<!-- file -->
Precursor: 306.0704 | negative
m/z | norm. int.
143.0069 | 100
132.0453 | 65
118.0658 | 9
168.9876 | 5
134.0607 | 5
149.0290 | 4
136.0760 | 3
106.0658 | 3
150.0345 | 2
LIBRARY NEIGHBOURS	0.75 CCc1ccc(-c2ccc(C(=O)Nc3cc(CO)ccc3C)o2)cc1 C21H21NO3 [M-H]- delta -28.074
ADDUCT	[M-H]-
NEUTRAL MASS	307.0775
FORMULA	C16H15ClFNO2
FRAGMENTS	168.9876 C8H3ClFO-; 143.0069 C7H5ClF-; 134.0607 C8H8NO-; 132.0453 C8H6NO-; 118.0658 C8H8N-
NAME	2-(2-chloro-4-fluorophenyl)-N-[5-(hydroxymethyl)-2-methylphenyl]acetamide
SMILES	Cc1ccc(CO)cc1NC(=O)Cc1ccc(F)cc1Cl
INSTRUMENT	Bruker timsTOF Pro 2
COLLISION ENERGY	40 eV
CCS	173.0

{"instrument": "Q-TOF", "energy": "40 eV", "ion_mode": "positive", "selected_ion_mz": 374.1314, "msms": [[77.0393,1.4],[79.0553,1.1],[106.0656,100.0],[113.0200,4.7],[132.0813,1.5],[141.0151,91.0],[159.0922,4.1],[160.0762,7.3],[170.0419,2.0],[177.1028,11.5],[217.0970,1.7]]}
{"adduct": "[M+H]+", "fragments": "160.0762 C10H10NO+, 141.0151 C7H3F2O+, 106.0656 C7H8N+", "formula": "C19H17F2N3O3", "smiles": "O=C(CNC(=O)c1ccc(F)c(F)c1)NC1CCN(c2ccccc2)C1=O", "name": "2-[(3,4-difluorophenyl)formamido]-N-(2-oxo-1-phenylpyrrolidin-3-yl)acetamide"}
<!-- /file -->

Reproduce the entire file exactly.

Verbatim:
Precursor: 306.0704 | negative
m/z | norm. int.
143.0069 | 100
132.0453 | 65
118.0658 | 9
168.9876 | 5
134.0607 | 5
149.0290 | 4
136.0760 | 3
106.0658 | 3
150.0345 | 2
LIBRARY NEIGHBOURS	0.75 CCc1ccc(-c2ccc(C(=O)Nc3cc(CO)ccc3C)o2)cc1 C21H21NO3 [M-H]- delta -28.074
ADDUCT	[M-H]-
NEUTRAL MASS	307.0775
FORMULA	C16H15ClFNO2
FRAGMENTS	168.9876 C8H3ClFO-; 143.0069 C7H5ClF-; 134.0607 C8H8NO-; 132.0453 C8H6NO-; 118.0658 C8H8N-
NAME	2-(2-chloro-4-fluorophenyl)-N-[5-(hydroxymethyl)-2-methylphenyl]acetamide
SMILES	Cc1ccc(CO)cc1NC(=O)Cc1ccc(F)cc1Cl
INSTRUMENT	Bruker timsTOF Pro 2
COLLISION ENERGY	40 eV
CCS	173.0

{"instrument": "Q-TOF", "energy": "40 eV", "ion_mode": "positive", "selected_ion_mz": 374.1314, "msms": [[77.0393,1.4],[79.0553,1.1],[106.0656,100.0],[113.0200,4.7],[132.0813,1.5],[141.0151,91.0],[159.0922,4.1],[160.0762,7.3],[170.0419,2.0],[177.1028,11.5],[217.0970,1.7]]}
{"adduct": "[M+H]+", "fragments": "160.0762 C10H10NO+, 141.0151 C7H3F2O+, 106.0656 C7H8N+", "formula": "C19H17F2N3O3", "smiles": "O=C(CNC(=O)c1ccc(F)c(F)c1)NC1CCN(c2ccccc2)C1=O", "name": "2-[(3,4-difluorophenyl)formamido]-N-(2-oxo-1-phenylpyrrolidin-3-yl)acetamide"}